You’ve probably heard of probiotics – the “good bacteria” that can benefit our health. We consume them in an expanding variety of ways, often in foods marketed as being healthy. These bacteria can be contained in supplement capsules, yogurts, drinks or even snack bars.
They work by helping prevent other, disease-causing bacteria from infecting our gut. They may also interact with our gut’s immune cells, helping regulate the cells’ activity in the complex gut environment, which is important for preventing unwanted inflammation that can trigger inflammatory bowel disease. Research has also shown that the effects of probiotics may go beyond the gut, regulating immune responses in the lungs as well.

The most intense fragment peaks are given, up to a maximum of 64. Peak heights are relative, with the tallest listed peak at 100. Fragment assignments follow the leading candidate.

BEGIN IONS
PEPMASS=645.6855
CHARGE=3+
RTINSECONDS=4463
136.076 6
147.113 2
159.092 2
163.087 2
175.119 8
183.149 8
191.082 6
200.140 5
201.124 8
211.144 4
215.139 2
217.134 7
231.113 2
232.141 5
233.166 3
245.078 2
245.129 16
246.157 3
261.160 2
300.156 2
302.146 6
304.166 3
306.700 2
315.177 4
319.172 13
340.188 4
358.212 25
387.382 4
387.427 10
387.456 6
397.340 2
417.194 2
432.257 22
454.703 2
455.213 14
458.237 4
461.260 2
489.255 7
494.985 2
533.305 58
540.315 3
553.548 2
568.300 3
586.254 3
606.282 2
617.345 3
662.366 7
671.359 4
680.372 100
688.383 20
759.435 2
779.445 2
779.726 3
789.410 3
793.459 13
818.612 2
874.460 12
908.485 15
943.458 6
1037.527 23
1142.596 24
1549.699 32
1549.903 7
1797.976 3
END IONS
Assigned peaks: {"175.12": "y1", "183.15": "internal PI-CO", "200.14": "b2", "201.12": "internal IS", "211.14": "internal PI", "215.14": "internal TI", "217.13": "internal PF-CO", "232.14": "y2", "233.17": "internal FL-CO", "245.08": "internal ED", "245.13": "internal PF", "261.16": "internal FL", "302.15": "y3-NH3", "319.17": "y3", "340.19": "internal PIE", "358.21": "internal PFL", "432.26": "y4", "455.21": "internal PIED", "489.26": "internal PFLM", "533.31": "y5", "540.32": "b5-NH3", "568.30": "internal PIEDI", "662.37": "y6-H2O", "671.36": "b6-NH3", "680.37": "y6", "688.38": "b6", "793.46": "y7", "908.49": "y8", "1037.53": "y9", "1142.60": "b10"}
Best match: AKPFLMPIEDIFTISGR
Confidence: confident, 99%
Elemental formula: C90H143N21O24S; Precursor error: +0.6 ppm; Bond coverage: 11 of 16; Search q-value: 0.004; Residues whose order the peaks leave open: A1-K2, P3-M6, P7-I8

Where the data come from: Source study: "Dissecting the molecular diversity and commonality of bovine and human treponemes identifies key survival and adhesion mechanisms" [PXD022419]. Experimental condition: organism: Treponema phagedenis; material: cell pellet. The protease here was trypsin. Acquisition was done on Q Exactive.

Right now, our immune systems face the constant threat of having to fight off the coronavirus, with it circulating at record levels around the world since the emergence of the highly infectious omicron variant. There are limited treatments available for people that get seriously ill, and current vaccines aren’t highly effective at preventing infection in people that haven’t recently taken a booster.